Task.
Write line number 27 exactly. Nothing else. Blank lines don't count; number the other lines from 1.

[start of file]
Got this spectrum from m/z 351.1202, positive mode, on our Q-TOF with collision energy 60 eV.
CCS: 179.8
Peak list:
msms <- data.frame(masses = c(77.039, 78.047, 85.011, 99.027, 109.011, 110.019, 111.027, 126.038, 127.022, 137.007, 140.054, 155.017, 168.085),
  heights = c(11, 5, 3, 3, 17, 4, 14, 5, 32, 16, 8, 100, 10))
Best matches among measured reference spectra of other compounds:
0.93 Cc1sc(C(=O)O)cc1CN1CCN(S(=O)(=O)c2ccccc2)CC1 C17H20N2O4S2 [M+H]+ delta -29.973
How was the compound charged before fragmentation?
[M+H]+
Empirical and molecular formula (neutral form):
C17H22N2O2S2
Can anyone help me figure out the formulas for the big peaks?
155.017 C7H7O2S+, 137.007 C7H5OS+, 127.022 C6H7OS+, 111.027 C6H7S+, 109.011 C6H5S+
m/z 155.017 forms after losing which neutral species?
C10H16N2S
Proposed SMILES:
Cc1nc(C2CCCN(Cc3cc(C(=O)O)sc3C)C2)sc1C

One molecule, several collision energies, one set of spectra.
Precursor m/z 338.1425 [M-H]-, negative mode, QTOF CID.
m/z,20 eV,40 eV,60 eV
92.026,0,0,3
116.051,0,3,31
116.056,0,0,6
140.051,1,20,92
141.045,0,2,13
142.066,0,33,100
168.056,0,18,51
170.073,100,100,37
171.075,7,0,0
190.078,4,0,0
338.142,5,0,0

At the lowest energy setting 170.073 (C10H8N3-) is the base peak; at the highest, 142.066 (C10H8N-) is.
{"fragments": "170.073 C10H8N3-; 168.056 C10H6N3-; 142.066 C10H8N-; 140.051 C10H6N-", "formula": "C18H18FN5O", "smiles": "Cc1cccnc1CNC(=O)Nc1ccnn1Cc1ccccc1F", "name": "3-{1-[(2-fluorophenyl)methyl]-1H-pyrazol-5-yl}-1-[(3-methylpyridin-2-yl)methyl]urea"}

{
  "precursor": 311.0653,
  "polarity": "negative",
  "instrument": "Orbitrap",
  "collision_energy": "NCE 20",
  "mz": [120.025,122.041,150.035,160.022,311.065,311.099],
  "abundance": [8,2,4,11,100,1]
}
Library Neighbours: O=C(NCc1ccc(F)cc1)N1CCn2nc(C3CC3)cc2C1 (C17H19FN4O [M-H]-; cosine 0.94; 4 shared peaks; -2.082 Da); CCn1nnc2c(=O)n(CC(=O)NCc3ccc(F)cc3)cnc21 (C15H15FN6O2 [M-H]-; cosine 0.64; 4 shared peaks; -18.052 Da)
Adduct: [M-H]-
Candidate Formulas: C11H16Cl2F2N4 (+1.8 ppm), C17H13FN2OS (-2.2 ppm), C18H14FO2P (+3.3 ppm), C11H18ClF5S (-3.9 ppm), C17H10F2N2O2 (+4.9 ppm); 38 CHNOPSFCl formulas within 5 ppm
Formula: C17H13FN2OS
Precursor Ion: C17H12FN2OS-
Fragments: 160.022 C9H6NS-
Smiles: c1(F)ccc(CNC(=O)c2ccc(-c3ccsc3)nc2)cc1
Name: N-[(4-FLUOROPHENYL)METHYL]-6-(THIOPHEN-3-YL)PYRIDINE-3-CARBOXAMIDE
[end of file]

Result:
168.056,0,18,51